The Psychology Of Why So Many People Hate Eating Leftovers - Deepstash
The Role of Money and Mold Play

People's economic situation plays a huge role in regards to how they feel about eating leftovers and throwing them away. Some people put a heavy value on leftovers to save money, while others don't.

In addition to this, there are people who get anxious over food safety because of the possibility of food poisoning.

It is recommended to keep the 2-2-4 rule in mind - within 2 hours of preparation, store leftovers in the refrigerator in a shallow 2-inch dish, and consume within four days.



Cooking Confidence Matters

When we have a decent amount of knowledge and skill when it comes to cooking, we may be able to spin off a little something with our leftovers like fried rice or soups.

However, when we lack the confidence to do so, we will be less likely to try and use up our leftovers.



Monotonous Eating Habits

There are people who are okay with eating the same meals every day and other people believe that they just cannot eat the same thing every single day.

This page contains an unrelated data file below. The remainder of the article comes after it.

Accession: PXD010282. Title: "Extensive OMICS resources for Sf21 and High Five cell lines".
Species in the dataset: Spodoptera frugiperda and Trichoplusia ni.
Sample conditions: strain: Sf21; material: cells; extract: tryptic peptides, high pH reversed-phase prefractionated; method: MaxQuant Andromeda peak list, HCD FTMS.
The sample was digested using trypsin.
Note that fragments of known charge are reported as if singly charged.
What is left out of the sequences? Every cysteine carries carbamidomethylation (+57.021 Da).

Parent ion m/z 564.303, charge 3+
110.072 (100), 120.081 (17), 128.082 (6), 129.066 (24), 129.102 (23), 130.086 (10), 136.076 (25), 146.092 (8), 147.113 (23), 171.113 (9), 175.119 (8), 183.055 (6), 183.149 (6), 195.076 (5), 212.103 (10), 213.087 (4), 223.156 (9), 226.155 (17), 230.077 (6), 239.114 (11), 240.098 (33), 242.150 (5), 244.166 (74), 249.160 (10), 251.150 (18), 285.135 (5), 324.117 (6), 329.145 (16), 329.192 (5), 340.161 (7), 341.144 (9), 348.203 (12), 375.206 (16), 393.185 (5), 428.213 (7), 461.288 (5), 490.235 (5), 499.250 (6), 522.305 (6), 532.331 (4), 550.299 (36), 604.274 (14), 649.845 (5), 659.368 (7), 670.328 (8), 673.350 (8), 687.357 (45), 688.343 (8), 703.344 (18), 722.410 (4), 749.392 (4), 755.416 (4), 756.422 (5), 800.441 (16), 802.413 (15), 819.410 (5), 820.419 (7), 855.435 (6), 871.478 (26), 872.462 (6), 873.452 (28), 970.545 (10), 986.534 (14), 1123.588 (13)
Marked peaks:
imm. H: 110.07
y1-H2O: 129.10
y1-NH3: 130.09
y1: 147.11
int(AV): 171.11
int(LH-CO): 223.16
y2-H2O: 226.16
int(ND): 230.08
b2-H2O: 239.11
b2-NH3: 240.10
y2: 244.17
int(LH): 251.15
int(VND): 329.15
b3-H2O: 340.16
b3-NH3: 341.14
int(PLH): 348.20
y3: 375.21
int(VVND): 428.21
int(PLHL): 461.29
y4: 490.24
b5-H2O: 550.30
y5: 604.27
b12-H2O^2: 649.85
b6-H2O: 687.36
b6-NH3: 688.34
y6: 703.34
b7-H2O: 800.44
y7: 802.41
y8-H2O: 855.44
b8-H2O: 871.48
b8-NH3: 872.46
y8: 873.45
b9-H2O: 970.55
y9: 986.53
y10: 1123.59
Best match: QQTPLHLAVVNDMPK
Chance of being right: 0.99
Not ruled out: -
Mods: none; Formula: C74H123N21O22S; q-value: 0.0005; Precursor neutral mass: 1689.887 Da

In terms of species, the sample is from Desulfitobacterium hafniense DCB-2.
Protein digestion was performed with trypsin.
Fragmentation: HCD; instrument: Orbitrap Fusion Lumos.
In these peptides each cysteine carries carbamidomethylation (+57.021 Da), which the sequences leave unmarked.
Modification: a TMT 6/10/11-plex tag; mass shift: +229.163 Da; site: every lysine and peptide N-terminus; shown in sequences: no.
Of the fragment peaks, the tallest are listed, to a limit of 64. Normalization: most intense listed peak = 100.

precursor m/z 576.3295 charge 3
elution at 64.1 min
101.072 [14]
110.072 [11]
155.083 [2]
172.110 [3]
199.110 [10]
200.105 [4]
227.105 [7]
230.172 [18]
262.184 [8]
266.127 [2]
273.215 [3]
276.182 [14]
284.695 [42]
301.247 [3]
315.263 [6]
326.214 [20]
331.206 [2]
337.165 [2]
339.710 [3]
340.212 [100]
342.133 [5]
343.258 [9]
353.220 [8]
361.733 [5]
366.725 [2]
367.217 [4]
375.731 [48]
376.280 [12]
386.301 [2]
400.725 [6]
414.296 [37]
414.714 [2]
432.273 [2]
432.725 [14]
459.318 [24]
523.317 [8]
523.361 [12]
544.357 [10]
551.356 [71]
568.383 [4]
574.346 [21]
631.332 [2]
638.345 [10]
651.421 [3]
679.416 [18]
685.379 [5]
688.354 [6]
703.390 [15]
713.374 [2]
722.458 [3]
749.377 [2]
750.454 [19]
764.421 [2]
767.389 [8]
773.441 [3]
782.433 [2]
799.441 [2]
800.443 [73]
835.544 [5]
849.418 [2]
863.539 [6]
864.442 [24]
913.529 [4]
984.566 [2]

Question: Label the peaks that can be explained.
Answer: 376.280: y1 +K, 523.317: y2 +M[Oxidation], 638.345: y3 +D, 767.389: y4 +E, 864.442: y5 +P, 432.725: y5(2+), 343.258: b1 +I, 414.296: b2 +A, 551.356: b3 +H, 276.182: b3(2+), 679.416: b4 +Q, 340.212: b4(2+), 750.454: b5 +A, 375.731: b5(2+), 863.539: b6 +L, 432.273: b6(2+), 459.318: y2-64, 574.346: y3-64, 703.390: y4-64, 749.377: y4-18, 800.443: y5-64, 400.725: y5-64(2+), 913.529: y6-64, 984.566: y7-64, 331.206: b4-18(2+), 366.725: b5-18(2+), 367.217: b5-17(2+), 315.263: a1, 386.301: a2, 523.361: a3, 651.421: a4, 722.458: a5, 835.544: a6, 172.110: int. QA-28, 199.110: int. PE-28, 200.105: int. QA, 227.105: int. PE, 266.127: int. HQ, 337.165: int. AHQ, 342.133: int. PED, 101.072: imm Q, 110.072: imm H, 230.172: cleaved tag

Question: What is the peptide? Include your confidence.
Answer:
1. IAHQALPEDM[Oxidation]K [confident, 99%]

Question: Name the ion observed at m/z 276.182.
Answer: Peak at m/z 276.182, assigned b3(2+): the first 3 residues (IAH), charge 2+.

There is a possibility that some of us have brains that are 'wired' to want variety, and in most case scenarios it is not a bad thing at all because we can ensure ourselves to consume a balanced diet.


Attitude Towards Leftovers

During the scarcity of food during the Great Depression and WII, leftovers were the rage for over three decades.

So when the concept of refrigerators began to develop, the luxury of having leftovers can only be afforded by the wealthier families in which was a sign of prestige, but as time passes by, more and more people started owning fridges and the lux of leftovers came to a close.

As incomes rose, eating leftovers wasn't considered as economically or morally necessary anymore.



Bigger Portion Sizes = Bigger Leftover

In recent decades, the portion sizes of food in American restaurants have increased in great margins to the point where people can't finish a plateful.

There's also a theory that points out the correlation between heaping portion sizes and one's sense to exercise. The theory heavily suggests that having leftovers impacts our choices of food and the amount we will be consuming.


The Rise of Sustainability in Leftovers

More and more people are beginning to understand that the production process of food is resource-intensive may it be soup or nuts.

Throwing away food and wasting them is basically wasting the resources that were used to create and grow the food. Hopefully, since sustainability is becoming more mainstream, those who throw away leftovers may become motivated to change their perspectives.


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